On the quiet, promising first morning of June, I received a text message from my brother in Abuja, Nigeria. “Please, refrain from all these shameful acts,” he wrote. “Everyone is tired of you. Mummy is crying, Daddy is crying. If you don’t value relationships, we do!”
My brother had written after I had posted a picture on Facebook that showed me hugging a male friend. A mixture of anger, sadness and fatigue erupted in my body. “Block me if you are tired of my shameful acts,” I replied. “I won’t be the first or last person to be rejected by his family.”
I had the audacity to start a queer publication in Nigeria and was disowned by my country as a gay man, writer and activist. After a vicious homophobic attack in Akwanga, my hometown in central Nigeria, I moved to the United States and sought asylum here in the summer of 2018.
In a certain public rendering I could come across as a brave activist. But I have lived with intense private pain and discomfort after homophobic shaming from people like my own brother.
Social media can be a delightful way to connect with loved ones far away, but for me it has also become a space where my own family and friends have turned into censors, distorting my life, denigrating my being gay from thousands of miles away.
In Nigeria, I lived with the knowledge that my secret life as a gay man would eventually crumble under the weight of parental expectations. I could see clearly how it would pan out: After turning 30, I would have to marry a woman who might know I am gay but would prefer marrying me to being unmarried at a certain age. We would have three children in quick succession, as procreation is a duty I would be expected to fulfill promptly, duty being the bedrock of familial relationships.
My wife and I would suffer dutifully and receive the blessings of our parents. On seeing my wife and me in matching outfits, my father’s expressionless face would break into a rare, full smile. He would present us to his friends and colleagues at parties. My mother would carry around my children and make her friends, whose children were yet to bear them grandchildren, look on in envy.
But I walked out the door. I chose safety and freedom over years of pain and trauma that would come with such societal and parental approval. In Washington, where I live on the little that is left of my savings, the homophobia of my home and family follows me through social media, through emails and text messages.
There are days when I forget I am gay; those days are my happiest. I hang out with friends, not as a gay man hanging out with other gay men, but as friends having a good time. I return to my apartment with beautiful pictures in my phone.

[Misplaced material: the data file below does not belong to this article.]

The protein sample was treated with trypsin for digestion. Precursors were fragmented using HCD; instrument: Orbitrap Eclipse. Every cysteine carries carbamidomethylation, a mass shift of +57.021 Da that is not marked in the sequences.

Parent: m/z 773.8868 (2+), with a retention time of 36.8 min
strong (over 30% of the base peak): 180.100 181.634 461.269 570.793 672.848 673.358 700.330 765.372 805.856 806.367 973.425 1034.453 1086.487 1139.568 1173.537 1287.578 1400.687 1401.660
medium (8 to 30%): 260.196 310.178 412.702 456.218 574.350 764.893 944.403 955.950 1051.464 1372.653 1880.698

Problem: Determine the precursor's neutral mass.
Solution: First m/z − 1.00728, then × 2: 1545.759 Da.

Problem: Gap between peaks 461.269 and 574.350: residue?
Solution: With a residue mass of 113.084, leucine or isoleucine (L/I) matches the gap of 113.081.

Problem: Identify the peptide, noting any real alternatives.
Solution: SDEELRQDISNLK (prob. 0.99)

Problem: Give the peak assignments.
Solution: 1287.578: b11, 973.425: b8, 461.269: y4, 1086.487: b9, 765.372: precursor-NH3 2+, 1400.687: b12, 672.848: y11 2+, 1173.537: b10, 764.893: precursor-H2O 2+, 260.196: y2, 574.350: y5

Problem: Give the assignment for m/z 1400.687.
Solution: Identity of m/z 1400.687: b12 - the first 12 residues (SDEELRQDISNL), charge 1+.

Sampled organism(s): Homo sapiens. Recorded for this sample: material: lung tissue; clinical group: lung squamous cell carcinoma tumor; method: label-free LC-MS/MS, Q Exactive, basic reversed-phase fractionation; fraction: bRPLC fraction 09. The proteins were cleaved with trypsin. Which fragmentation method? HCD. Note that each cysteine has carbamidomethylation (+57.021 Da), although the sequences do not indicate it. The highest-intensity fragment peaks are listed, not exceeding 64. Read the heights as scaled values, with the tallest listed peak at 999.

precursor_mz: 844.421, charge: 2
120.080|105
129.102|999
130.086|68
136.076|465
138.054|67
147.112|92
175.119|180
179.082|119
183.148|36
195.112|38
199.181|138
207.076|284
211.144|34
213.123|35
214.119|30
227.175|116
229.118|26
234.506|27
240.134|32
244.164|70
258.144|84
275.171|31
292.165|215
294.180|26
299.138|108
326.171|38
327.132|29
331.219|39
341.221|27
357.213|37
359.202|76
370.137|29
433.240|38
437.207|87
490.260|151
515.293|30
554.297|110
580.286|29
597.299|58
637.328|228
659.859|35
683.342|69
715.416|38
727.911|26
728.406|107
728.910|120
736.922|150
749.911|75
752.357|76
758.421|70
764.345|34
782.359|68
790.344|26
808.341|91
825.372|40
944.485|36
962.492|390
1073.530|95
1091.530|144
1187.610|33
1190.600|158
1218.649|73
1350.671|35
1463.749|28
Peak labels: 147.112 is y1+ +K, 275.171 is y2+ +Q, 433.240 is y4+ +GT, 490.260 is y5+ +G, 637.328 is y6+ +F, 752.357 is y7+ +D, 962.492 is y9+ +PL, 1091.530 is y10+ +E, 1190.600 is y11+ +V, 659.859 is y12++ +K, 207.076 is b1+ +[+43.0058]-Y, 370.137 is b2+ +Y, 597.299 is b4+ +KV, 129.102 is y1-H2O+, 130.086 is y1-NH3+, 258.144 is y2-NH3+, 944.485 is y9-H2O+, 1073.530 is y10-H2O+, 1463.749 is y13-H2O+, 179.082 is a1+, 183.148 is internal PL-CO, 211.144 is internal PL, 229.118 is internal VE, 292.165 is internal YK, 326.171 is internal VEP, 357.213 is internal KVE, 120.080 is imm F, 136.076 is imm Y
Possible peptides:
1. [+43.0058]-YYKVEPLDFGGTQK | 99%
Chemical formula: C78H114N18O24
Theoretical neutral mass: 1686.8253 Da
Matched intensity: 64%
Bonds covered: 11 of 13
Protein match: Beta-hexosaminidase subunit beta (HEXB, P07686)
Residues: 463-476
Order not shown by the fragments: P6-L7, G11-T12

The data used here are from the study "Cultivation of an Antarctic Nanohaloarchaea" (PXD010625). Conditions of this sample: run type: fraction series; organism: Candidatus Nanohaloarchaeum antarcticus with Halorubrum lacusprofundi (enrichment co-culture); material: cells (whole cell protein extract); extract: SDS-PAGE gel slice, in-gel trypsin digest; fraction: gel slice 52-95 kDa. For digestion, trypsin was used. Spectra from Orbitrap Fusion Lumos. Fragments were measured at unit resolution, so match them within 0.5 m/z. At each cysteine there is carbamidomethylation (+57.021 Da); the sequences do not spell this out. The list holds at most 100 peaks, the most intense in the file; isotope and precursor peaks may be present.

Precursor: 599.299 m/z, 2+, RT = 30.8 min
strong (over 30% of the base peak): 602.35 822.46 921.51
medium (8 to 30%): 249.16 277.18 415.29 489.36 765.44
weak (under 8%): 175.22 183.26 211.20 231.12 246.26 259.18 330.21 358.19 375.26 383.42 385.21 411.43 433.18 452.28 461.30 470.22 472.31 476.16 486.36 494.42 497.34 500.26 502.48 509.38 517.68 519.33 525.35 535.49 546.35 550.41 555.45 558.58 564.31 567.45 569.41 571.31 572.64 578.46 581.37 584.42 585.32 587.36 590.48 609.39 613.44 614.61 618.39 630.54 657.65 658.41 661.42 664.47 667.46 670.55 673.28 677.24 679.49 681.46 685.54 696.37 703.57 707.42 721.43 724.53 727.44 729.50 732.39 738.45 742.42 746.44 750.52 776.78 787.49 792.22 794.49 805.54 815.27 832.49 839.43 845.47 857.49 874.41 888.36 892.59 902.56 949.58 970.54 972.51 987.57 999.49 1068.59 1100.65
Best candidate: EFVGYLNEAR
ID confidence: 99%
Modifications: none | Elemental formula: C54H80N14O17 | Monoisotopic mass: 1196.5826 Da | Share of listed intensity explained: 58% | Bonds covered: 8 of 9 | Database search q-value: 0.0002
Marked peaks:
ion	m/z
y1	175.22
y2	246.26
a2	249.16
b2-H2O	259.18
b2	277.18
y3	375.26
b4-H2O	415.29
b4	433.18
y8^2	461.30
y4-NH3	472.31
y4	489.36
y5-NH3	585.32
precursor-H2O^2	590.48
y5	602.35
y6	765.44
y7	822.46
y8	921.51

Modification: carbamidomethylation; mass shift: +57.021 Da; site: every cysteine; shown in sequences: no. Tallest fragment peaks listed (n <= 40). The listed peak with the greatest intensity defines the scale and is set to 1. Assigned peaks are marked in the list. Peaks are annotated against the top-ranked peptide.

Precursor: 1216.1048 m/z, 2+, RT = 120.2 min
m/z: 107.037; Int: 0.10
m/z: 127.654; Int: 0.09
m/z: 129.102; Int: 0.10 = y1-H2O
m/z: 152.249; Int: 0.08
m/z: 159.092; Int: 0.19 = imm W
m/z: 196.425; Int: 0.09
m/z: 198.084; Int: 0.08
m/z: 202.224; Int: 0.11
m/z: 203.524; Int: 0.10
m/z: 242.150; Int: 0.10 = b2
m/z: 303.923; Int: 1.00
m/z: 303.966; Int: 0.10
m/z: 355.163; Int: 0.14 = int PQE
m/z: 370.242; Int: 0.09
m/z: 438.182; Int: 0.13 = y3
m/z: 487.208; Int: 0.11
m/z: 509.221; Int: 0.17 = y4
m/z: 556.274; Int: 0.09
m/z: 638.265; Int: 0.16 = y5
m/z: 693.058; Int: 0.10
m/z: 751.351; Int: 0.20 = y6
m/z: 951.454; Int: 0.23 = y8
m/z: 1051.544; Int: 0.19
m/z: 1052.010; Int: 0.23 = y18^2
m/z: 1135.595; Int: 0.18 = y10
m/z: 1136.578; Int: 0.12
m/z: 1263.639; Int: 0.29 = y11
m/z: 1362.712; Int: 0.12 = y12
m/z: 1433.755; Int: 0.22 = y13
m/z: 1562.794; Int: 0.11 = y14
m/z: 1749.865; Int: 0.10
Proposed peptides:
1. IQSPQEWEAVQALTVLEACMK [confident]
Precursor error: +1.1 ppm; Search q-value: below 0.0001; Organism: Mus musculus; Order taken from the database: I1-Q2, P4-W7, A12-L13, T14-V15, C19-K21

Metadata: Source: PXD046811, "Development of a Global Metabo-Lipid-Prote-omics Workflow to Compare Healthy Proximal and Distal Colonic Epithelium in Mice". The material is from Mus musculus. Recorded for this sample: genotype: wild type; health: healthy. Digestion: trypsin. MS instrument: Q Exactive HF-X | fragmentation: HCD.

Yet when I am about to post my pictures on social media, I examine them through the searching eyes of my staunchly evangelical Christian parents, through the prying eyes of my childhood friends who still remember me as the boy who would recite chapters of the Bible. I swipe through my pictures. “This is very gay!” “This is super gay!” “This is quite gay!” I judge my own images and delete the pictures. I am my own censor.
A few days after the exchange with my brother, a cousin sent me a message: “Jesus loves you, bro! Come back to him. He is ready to forgive you and take you back as his lovely child.”
I climbed back in bed and rolled myself into a ball as my heart sank into the hollow of my gut. My stomach gave a loud, nervous growl. I longed for death. These messages pull me back to the existential orbit I am always trying to escape. I ask myself, “Is this really worth losing loved ones over? ”
I should relish the freedom America offers me, but it feels like I am running in the middle of a busy highway or breathing under water. Hiding in the closet is all I have known.
Some days ago, I was at a pride event for gay Africans in Washington, in a West African basement restaurant. I was chatting with a few Nigerians when a charming photographer raised his camera toward us. They instinctively ducked as if dodging a bullet. “You can never tell where those pictures will end up,” someone said. I nodded in agreement.
We are gay men ostensibly living openly gay lives in the United States. But we live with the fear of our families back in Nigeria ever knowing that we are gay or, in my case, that I find even the slightest peace or comfort in it. I declined invitations to the D.C. Black Pride events for fear of being photographed.
I fail to live fully for the fear of getting into yet another fight with my parents. I dread the phone calls where they tell me how utterly ashamed and disappointed they are. After calls like that, I hang up. I hate myself and wish that I didn’t have to be gay, that it didn’t hurt so much.
The greatest pain is the constant fear of losing the people I love the most for a life that holds no promise of happiness. I’ve heard there is a beautiful, easy side to being gay, to loving another man somewhere along the journey. I know Pride is a celebration of this and much more, and for many others, it is a celebration of their own journeys to genuine pride in who they are.
Perhaps in another life, I would wear a floor-length, sparkly, rainbow-colored dress and the most elaborate synthetic neon wig, paint my lips red, wear big, false lashes and lock hands with the rest of my community in celebration.
But in this life, I am a traumatized Nigerian torn between the duty of family and living an openly gay life. I am a coward who gets mistaken for a hero. Pride is a luxury I cannot afford, yet.
Richard Akuson is a Nigerian lawyer and activist.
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